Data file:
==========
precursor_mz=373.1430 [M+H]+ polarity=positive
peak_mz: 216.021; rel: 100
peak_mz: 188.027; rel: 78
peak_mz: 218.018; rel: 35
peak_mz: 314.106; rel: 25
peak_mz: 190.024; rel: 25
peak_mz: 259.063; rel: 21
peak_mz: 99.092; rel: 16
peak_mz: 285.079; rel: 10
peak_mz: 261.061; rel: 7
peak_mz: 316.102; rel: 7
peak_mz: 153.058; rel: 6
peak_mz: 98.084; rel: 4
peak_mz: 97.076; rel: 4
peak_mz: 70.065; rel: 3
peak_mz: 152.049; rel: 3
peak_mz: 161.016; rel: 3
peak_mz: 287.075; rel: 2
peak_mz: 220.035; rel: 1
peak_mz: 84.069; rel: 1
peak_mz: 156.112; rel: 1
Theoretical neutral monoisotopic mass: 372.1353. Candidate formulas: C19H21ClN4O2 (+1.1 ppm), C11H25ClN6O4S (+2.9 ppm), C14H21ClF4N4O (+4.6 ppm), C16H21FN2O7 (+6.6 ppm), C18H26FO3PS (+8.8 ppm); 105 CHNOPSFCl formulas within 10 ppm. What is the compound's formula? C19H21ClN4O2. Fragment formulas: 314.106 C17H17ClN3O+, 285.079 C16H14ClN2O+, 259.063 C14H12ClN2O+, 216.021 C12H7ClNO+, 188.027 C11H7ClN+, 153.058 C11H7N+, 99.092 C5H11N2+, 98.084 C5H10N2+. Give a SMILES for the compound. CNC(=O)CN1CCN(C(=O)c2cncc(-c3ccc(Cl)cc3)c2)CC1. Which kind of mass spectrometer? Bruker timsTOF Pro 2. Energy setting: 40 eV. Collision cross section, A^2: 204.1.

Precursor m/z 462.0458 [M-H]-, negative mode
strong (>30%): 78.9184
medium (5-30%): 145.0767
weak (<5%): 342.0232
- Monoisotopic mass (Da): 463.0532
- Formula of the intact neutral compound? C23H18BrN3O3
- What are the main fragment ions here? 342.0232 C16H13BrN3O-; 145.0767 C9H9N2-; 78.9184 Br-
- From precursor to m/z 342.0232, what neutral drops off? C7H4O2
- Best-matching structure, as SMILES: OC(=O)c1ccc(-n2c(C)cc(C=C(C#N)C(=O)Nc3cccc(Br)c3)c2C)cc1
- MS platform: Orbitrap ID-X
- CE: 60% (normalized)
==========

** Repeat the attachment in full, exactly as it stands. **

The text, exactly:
precursor_mz=373.1430 [M+H]+ polarity=positive
peak_mz: 216.021; rel: 100
peak_mz: 188.027; rel: 78
peak_mz: 218.018; rel: 35
peak_mz: 314.106; rel: 25
peak_mz: 190.024; rel: 25
peak_mz: 259.063; rel: 21
peak_mz: 99.092; rel: 16
peak_mz: 285.079; rel: 10
peak_mz: 261.061; rel: 7
peak_mz: 316.102; rel: 7
peak_mz: 153.058; rel: 6
peak_mz: 98.084; rel: 4
peak_mz: 97.076; rel: 4
peak_mz: 70.065; rel: 3
peak_mz: 152.049; rel: 3
peak_mz: 161.016; rel: 3
peak_mz: 287.075; rel: 2
peak_mz: 220.035; rel: 1
peak_mz: 84.069; rel: 1
peak_mz: 156.112; rel: 1
Theoretical neutral monoisotopic mass: 372.1353. Candidate formulas: C19H21ClN4O2 (+1.1 ppm), C11H25ClN6O4S (+2.9 ppm), C14H21ClF4N4O (+4.6 ppm), C16H21FN2O7 (+6.6 ppm), C18H26FO3PS (+8.8 ppm); 105 CHNOPSFCl formulas within 10 ppm. What is the compound's formula? C19H21ClN4O2. Fragment formulas: 314.106 C17H17ClN3O+, 285.079 C16H14ClN2O+, 259.063 C14H12ClN2O+, 216.021 C12H7ClNO+, 188.027 C11H7ClN+, 153.058 C11H7N+, 99.092 C5H11N2+, 98.084 C5H10N2+. Give a SMILES for the compound. CNC(=O)CN1CCN(C(=O)c2cncc(-c3ccc(Cl)cc3)c2)CC1. Which kind of mass spectrometer? Bruker timsTOF Pro 2. Energy setting: 40 eV. Collision cross section, A^2: 204.1.

Precursor m/z 462.0458 [M-H]-, negative mode
strong (>30%): 78.9184
medium (5-30%): 145.0767
weak (<5%): 342.0232
- Monoisotopic mass (Da): 463.0532
- Formula of the intact neutral compound? C23H18BrN3O3
- What are the main fragment ions here? 342.0232 C16H13BrN3O-; 145.0767 C9H9N2-; 78.9184 Br-
- From precursor to m/z 342.0232, what neutral drops off? C7H4O2
- Best-matching structure, as SMILES: OC(=O)c1ccc(-n2c(C)cc(C=C(C#N)C(=O)Nc3cccc(Br)c3)c2C)cc1
- MS platform: Orbitrap ID-X
- CE: 60% (normalized)